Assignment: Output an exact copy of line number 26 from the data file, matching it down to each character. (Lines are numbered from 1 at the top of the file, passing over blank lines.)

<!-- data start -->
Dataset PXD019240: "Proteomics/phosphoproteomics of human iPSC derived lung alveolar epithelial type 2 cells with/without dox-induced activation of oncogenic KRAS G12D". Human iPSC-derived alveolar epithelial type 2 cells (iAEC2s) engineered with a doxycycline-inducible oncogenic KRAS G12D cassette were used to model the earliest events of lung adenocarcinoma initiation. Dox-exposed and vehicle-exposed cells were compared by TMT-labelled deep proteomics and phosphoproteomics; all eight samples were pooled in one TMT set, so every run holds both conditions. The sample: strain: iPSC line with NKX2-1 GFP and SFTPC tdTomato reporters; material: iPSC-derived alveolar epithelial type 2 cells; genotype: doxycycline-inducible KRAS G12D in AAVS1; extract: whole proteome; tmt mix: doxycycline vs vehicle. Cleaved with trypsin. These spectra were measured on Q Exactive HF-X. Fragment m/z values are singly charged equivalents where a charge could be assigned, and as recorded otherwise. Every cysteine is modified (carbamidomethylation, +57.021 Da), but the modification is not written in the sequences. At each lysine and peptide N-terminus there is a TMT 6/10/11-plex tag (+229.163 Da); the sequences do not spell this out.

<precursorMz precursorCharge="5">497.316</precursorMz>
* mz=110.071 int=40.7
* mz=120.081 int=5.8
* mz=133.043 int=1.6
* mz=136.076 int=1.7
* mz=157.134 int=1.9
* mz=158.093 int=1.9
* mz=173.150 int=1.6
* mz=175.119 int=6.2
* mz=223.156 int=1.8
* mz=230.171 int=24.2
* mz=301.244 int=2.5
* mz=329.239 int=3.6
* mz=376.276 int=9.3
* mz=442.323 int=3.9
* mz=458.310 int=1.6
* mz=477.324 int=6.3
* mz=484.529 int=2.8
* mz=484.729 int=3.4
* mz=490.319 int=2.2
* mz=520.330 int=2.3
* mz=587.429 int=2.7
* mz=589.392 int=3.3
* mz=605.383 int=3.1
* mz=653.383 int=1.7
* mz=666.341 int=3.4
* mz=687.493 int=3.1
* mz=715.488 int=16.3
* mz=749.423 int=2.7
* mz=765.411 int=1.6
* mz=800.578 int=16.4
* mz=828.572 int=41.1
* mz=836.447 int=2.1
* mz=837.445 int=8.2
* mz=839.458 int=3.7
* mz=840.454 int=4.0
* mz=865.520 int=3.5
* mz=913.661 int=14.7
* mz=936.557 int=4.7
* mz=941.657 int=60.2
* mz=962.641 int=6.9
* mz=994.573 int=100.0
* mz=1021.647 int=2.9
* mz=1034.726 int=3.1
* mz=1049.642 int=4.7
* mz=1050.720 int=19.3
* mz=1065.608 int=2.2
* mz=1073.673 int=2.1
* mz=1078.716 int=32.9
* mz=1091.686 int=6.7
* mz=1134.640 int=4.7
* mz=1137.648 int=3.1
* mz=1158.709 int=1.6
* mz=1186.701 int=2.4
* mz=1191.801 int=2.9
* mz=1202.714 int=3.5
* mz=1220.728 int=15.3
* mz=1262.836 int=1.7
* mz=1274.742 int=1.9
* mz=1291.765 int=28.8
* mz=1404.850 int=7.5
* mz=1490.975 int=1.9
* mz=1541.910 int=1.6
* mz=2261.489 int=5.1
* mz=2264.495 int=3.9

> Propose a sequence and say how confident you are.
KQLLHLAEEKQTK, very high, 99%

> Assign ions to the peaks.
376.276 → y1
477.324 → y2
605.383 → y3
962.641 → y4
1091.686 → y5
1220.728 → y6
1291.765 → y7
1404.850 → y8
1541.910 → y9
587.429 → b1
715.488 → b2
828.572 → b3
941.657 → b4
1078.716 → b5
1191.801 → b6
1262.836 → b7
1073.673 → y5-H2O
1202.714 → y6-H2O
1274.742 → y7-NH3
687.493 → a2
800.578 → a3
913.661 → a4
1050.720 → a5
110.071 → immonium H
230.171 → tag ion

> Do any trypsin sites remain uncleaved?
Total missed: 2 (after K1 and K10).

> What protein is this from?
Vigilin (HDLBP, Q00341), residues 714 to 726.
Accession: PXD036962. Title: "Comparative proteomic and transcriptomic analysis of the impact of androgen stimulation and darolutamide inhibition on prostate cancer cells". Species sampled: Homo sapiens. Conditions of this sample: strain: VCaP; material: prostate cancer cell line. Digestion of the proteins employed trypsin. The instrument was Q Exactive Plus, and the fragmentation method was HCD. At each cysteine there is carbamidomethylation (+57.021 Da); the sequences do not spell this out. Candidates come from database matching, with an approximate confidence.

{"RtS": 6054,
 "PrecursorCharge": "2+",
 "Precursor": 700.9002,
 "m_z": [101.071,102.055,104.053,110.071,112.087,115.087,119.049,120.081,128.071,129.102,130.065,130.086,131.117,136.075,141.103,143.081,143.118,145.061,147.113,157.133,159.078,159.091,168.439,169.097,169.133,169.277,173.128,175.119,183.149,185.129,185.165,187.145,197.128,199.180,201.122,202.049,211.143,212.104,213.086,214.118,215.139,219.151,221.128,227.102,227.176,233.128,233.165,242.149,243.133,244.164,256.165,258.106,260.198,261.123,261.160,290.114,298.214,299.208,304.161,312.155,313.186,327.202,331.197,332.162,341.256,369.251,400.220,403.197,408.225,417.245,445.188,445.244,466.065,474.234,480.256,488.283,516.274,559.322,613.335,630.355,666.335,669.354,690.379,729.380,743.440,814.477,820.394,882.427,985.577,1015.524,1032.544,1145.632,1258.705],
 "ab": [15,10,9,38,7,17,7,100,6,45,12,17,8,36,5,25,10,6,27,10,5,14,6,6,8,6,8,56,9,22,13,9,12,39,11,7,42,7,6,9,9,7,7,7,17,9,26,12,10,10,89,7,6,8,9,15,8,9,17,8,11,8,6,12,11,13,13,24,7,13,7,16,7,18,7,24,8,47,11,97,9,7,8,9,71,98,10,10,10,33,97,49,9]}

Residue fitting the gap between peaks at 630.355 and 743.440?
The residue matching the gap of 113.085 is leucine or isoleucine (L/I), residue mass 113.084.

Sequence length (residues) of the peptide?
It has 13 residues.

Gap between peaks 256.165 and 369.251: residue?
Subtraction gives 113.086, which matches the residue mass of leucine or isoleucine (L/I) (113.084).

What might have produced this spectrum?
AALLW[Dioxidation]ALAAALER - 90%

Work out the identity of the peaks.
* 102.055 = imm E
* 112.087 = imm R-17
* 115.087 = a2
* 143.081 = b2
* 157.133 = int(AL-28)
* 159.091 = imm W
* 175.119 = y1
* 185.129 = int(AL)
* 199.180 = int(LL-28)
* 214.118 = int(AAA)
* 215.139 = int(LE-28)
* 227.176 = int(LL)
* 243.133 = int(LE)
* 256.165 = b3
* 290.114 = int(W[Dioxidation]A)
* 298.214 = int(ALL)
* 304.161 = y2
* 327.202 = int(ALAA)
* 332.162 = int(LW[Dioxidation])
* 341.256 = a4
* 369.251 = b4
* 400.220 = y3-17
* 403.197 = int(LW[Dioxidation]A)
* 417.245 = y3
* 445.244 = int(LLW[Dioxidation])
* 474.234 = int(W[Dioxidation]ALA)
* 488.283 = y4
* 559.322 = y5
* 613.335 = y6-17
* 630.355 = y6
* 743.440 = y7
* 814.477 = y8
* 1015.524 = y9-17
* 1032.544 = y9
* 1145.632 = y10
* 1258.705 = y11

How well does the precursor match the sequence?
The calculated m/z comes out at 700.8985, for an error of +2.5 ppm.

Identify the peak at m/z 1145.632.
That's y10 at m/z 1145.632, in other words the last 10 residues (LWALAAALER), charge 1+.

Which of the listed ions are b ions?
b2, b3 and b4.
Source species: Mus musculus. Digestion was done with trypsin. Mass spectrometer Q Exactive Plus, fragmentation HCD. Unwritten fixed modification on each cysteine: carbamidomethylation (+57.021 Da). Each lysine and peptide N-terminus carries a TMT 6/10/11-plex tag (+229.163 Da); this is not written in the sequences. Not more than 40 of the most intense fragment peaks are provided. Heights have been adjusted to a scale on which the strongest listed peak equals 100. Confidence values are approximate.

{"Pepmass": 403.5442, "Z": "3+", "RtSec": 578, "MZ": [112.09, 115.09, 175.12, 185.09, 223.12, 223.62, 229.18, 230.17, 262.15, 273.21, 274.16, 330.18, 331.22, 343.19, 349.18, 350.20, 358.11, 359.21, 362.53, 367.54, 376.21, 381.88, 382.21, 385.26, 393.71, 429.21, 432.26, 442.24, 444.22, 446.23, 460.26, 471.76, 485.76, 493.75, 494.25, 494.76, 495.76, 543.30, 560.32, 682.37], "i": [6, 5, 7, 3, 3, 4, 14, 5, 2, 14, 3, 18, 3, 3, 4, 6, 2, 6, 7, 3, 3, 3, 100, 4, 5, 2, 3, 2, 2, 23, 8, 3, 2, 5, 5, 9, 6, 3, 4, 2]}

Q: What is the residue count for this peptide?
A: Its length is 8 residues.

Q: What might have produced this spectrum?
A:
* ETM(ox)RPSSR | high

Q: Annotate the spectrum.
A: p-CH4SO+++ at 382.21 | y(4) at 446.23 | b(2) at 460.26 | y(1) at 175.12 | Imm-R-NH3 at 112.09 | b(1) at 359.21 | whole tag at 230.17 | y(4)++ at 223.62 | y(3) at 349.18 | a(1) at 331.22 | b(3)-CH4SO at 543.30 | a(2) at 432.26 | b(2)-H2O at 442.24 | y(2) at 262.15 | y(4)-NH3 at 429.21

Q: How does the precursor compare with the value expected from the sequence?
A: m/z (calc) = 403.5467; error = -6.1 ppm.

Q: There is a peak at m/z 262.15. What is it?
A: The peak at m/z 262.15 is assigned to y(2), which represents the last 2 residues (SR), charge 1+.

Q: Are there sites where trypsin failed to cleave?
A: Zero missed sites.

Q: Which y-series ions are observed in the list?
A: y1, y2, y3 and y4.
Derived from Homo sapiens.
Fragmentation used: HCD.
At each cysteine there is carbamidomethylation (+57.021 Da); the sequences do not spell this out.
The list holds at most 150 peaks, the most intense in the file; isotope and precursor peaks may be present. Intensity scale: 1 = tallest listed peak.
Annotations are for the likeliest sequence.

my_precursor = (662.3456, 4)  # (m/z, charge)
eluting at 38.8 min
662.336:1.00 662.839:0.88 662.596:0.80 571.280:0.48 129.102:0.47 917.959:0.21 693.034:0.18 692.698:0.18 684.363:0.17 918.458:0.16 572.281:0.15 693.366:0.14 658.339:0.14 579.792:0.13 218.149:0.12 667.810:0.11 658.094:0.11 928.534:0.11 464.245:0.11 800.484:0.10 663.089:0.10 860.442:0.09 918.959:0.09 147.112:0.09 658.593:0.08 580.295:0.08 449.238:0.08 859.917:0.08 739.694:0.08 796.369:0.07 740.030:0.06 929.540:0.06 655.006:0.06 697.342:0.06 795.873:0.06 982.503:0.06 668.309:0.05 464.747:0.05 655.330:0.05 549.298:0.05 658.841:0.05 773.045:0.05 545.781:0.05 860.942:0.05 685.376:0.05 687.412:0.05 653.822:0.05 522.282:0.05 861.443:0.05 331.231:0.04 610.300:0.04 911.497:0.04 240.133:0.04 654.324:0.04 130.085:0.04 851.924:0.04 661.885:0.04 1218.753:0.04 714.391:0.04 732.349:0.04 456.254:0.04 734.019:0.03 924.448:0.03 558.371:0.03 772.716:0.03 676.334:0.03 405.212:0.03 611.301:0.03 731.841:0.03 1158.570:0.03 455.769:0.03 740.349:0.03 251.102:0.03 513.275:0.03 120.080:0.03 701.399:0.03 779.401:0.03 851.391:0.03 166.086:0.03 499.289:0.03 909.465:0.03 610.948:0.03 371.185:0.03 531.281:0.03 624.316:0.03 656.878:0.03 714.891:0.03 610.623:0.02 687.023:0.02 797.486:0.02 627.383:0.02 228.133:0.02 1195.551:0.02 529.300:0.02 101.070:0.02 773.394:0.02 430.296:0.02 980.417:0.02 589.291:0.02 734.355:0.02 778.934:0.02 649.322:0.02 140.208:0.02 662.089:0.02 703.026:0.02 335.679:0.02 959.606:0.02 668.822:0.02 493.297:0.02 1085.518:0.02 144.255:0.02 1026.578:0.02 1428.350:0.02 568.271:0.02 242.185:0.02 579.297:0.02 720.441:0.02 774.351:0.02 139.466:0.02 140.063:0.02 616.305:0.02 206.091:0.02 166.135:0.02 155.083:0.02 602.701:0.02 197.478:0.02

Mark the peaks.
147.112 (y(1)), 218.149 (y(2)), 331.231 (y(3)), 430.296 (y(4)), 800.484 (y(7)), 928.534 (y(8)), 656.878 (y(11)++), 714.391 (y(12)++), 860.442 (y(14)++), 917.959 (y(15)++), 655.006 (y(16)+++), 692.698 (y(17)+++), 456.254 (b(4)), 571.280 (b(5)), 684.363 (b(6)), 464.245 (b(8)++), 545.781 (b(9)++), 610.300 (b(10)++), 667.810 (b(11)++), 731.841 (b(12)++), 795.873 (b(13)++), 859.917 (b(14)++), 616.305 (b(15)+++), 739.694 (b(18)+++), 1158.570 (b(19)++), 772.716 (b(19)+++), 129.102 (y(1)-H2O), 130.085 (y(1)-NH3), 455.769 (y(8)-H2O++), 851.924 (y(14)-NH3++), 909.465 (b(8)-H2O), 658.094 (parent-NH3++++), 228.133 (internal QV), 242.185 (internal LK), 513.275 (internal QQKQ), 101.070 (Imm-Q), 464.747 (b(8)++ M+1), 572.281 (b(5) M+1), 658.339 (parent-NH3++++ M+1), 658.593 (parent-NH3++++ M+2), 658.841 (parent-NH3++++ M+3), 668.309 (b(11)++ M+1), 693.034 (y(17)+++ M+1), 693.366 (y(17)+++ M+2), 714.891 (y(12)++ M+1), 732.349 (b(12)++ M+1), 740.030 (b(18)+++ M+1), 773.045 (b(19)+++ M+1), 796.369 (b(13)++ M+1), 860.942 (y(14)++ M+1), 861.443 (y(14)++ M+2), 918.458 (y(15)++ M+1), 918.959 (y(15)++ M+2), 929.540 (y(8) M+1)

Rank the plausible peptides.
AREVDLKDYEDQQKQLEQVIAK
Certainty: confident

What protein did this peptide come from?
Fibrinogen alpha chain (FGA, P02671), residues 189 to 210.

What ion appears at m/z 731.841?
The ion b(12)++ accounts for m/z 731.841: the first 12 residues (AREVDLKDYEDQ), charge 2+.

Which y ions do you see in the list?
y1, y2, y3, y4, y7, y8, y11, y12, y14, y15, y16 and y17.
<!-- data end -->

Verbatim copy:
* mz=653.383 int=1.7